The terminal also increased the system’s efficiency with a decision not to punish truckers for missing appointments with a financial penalty but instead provide an incentive to work with the terminal, Atkins said. Truckers that missed a certain percentage of appointments would find they could still use the system, but were blocked from the early hours — from 6 a.m. to 9 a.m. — that were considered “prime hours,” Atkins said.
“That got their attention, and they said 'Ok,'” Atkins said. The terminal also worked vigorously to encourage truckers to report when they would miss a reservation time, so that another trucker could use the time slot. Together, those efforts cut the rate of missed appointments from about 15 percent of the appointments, to 5 percent, Atkins said.
To make an appointment at GCT Bayonne, a trucking company must register its drivers with a website run by Sustainable Terminal Services, a consortium of terminal operators, along with a radio-frequency identification tag assigned to the driver and their truck license plate. Truckers making a reservation through the online portal book a one-hour time slot, with a 30-minute lead-time at the start and finish of the slot, effectively giving them two hours to fulfill the reservation.
Thomas said final details of the expansion of the program to other two terminals are under discussion, with talks revolving around how to use the program to reap the best efficiencies from the specific characteristics of each port. He declined to comment on details of the talks.
“The ultimate goal, just like with Global, is increasing the velocity of the gates and reducing turn times,” he said. “If the terminal operators know when folks are coming they can far better schedule equipment and labor to accommodate, and they can spread the distribution over a larger period of time."
With a semi-automated terminal, such as the one GCT has, in which containers are stacked overnight in preparation for the next day, the system is improved if truckers specify in advance at what time they will arrive to pick up a container, Thomas said. That way the boxes can be stacked most efficiently, with those to be picked up early at the top of the pile.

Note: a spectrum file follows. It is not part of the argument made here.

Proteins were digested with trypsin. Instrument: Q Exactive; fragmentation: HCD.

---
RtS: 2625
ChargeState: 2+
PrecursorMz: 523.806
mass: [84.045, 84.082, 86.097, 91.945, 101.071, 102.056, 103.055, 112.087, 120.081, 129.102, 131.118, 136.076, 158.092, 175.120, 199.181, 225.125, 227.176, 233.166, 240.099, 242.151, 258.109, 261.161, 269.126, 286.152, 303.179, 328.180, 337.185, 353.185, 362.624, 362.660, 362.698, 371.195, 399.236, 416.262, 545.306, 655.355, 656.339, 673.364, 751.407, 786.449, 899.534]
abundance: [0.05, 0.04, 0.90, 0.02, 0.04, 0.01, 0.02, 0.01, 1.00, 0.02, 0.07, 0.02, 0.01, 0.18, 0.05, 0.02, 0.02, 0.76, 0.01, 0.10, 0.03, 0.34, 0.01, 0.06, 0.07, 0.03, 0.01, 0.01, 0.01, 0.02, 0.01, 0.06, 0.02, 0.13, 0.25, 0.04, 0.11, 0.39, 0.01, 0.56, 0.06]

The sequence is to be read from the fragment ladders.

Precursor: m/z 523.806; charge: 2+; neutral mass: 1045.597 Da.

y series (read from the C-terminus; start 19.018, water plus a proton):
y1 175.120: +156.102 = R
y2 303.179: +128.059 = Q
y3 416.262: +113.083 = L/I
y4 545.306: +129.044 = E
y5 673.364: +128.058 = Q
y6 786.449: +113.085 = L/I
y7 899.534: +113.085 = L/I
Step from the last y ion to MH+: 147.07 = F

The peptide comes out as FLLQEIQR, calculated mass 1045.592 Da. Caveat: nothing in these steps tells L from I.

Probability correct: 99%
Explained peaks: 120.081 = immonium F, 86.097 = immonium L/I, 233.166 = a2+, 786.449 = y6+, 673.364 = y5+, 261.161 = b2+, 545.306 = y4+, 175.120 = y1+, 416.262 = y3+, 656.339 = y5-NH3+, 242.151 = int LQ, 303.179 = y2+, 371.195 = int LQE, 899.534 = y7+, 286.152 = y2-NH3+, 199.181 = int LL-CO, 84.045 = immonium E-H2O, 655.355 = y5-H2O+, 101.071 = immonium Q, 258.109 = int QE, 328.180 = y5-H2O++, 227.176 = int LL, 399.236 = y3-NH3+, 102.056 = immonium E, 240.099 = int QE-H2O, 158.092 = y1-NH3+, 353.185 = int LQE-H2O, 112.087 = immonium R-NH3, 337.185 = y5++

Manual terminals are subject to more variables, and specific time slots can be less important than a trucker providing information in advance that a container will be picked up in a particular shift, or day, or even two-day period, Thomas said. That enables a terminal to schedule the amount of labor needed and ensure enough equipment is on hand, he said.
“There are more dynamics involved, more complexity in that because there are so many moving parts that still involve humans to execute,” Thomas said. “But in a way you are collecting the same information. Who is my trucking company? What am I coming to do? What is the container number that I am coming to pick up or deliver?”
Thomas cited the example of a reduction in turn times at SSA terminals in Oakland and Long Beach where appointments are not needed for export container drop-offs, but the terminal requires ‘pre-arrival notifications’ of container and trucker information along with a notification that the box will be delivered within the next three days.
The New York-New Jersey expansion from an appointment system operated at one terminal to two or three will also require extensive the construction of a communication system that enables easy communication between the terminals, and their appointment systems, Thomas said. That way, the system can adjust for hold ups at one terminal to mitigate the effects on another, he said.
He gave the example of a trucker who is held up at one terminal by delays or congestion, and “it’s going to force [him] to miss a subsequent appointment at a different terminal.”
“There needs to be communications from system to system to at least provide visibility as to an ETA [estimated time of arrival], so that you can adjust schedules more synchronously,” Thomas said.